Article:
Inquirer Editorial: Unfinished business

Pedro Ramos resigned as chairman of the School Reform Commission on Monday.
Pedro Ramos resigned as chairman of the School Reform Commission on Monday. (TOM GRALISH / Staff)
Posted: October 23, 2013

Pedro Ramos' second tour as the city's top education policymaker was shorter than it seemed. In just two years, Ramos presided over dramatic reductions in the School District's spending, operations, and facilities, enduring uproar from parents, employees, and the public as the price of demonstrating the schools' commitment to reform. Unfortunately, he is leaving a district that still has very little to show for the painful retrenchment of his tenure.

Ramos resigned as chairman of the School Reform Commission on Monday, citing urgent family concerns, which means the governor, who has the power to appoint three of the SRC's five members, will have to find a replacement - preferably one with some of Ramos' education experience and willingness to depart from past district practice.

More important, Gov. Corbett has to find adequate state support for a district that is, after all, being run by the state's own emissaries. If state officials continue to demand cuts from the district without producing more reliable and sufficient financial support, they will continue to raise legitimate questions about the existence and purpose of the SRC itself.

Ramos' service as president of the old city school board from 1995 to 2001, when the state took over the district under the auspices of the SRC, provoked skepticism when Corbett turned to him again in 2011. But Ramos signaled a welcome turn toward transparency, creating standing SRC committees and taking questions from the public during meetings.

After the troubled superintendency of Arlene Ackerman and a purge of the SRC, the Ramos-led commission also found competent administrative leadership. It appointed former Philadelphia Gas Works head Thomas Knudsen as chief recovery officer, followed by the current superintendent, William R. Hite Jr., formerly the schools chief in Prince George's County, Md.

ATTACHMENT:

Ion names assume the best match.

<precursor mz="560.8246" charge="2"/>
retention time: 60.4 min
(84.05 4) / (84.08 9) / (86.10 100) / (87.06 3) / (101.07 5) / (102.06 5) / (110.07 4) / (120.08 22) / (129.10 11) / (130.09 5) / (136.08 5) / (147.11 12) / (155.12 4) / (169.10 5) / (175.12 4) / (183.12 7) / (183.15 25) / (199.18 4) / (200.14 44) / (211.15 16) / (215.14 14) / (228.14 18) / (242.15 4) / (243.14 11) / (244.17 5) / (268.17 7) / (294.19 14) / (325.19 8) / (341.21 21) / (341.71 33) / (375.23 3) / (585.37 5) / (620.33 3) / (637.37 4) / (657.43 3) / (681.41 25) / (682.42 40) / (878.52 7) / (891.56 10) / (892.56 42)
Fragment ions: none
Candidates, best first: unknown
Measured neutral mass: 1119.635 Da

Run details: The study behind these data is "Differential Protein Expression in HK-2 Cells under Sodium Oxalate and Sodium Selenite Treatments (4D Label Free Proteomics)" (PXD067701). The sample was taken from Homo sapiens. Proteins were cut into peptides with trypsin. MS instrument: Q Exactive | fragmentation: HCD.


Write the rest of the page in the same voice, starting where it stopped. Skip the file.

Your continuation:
Ramos' tenure saw the district close 30 schools as part of a controversial but necessary effort to bring the district's footprint in line with an enrollment that has been shrinking for decades. Also difficult but justified were some of the deep spending cuts that helped restore the district's fiscal balance. They culminated with this year's "doomsday" budget requiring thousands of layoffs, coupled with a plea for more state and city aid along with union concessions to overcome the district's structural deficit.

Sadly, the teachers' union, City Council, and Harrisburg have yet to respond to the district's cry for help with equivalent credibility. This is particularly puzzling in the case of Corbett, whose notion of recognizing the district's need and progress - as determined under the leadership of an SRC chairman he appointed - was to reluctantly release a one-time grant amounting to less than half of what district officials called for on an annual basis. That was better than nothing, but far short of enough.

That Ramos has to be replaced at this difficult time for the district is regrettable. It will cause even more regret if the governor doesn't ensure that Ramos' successor is accompanied by a defensible school funding policy.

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